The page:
It is well known that ASP.NET applications have a startup delay after they’ve been idle for a while. Every once in a while someone posts in the forum that the gallery is slow to load at first and then is quite fast. That’s because IIS is doing a lot of stuff when that first HTTP request comes in:
- Spins up an application pool
- JIT-compiles the code
- Performs view generation of the EF model
- Loads HTTP modules
- Runs initialization code in GSP, which connects to the database and loads application settings and other lookup data.
All that takes a few seconds, which isn’t terrible, but first impressions are important. Wouldn’t it be better if IIS handled this before that first HTTP request comes in?
Well, it can. It’s called Application Initialization and is available in Windows Server 2008 R2 and higher. Once configured, the gallery application is always warmed up and ready to instantly serve HTTP requests, even after periods of inactivity that would normally shut down the application pool. Sweet!
It’s a little tricky to set up, so let’s run through the details.
Application Initialization in Windows Server 2008 R2 (IIS 7.5)
In Windows Server 2008 R2, use the Microsoft Web Platform Installer to install Application Initialization. Once installed, configure it by editing applicationHost.config, which is at %WINDIR%\system32\inetsrv\config.
- Open applicationHost.config in Notepad, being sure to run it with the "Run as Administrator" option.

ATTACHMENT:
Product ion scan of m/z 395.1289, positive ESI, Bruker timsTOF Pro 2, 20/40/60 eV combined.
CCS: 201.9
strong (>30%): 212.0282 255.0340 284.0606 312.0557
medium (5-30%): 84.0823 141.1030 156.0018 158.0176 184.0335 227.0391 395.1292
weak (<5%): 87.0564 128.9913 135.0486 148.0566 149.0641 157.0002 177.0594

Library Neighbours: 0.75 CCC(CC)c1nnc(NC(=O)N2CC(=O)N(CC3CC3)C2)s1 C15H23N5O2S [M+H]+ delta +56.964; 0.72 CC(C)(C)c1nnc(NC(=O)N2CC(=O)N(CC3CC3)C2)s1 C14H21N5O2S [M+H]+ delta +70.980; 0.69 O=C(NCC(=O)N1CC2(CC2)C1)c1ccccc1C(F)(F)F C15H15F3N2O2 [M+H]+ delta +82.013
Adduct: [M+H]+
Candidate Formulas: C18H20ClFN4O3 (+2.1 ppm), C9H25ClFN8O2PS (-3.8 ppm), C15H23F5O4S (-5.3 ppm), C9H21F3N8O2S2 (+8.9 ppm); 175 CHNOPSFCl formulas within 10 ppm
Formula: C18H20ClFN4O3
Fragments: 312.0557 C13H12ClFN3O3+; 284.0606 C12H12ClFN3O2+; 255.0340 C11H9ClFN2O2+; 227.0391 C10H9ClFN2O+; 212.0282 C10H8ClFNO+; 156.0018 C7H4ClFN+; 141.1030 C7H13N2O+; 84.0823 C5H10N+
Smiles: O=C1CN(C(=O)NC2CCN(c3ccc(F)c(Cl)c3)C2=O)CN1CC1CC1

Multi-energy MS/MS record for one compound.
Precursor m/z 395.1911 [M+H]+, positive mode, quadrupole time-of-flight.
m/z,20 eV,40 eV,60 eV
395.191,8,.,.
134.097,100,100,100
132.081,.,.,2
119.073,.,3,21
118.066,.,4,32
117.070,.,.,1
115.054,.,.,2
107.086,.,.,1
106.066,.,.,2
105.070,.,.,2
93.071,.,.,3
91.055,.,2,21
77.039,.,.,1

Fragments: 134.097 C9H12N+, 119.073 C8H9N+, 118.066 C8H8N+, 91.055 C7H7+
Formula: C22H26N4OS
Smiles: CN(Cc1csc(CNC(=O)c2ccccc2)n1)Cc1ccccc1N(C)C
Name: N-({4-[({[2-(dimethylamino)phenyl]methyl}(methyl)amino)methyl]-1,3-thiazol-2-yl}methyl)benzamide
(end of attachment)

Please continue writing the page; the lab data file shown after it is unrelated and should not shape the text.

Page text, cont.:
Find the <applicationPools> configuration section, and then look for the application pool running your gallery. If you don’t know the pool name, look it up in IIS Manager by right-clicking the application node in the left pane and choosing Manage Application > Advanced Settings. Add startMode="AlwaysRunning" so that it looks like this:
<add name=".NET v4.5" startMode="AlwaysRunning" managedRuntimeVersion="v4.0" />
Scroll down a little more in applicationHost.config to the <sites> configuration element. Find the entry for the gallery application and add preloadEnabled="true", like this:
<application path="/gallery" preloadEnabled="true" applicationPool=".NET v4.5">
- Restart IIS by executing iisreset in a command prompt running as an administrator.
That’s it. Your gallery is now always running in a warmed up state and ready to instantly serve users. You can test it out by temporarily changing the application pool timeout to one minute, then waiting a couple minutes and browsing to your gallery.
Application Initialization in Windows Server 2012 and higher (IIS 8+)
In Windows Server 2012 and higher, Application Initialization is included in the OS but it must be enabled in the Add Roles and Feature Wizard:
One installed, you can now configure it with IIS Manager – no need to edit applicationHost.config.
Open IIS Manager and navigate to the application pool the gallery is running under. Right click it and choose Advanced Settings. Verify the Start Automatically setting is set to True and the Start Mode is set to AlwaysRunning. Click OK.
In the left pane of IIS Manager, navigate to the gallery web application. Right click the application node and select Manage Application > Advanced Settings. Set Preload Enabled to True.
Restart IIS by executing iisreset in a command prompt running as an administrator.
That’s it. Your gallery is now in an always-on state.
The web is filled with people talking about how they can’t get this feature to work. I’m guessing it’s because they missed one or more of the four critical steps. If you’re having trouble getting things going, make sure you did these steps:
- Installed Application Initialization (either through Web PI for IIS 7.5 or through the Add Roles and Features Wizard for IIS 8+).
- Application pool has Start Automatically = True.
- Application pool has Start Mode = AlwaysRunning.
- Application has Preload Enabled = True.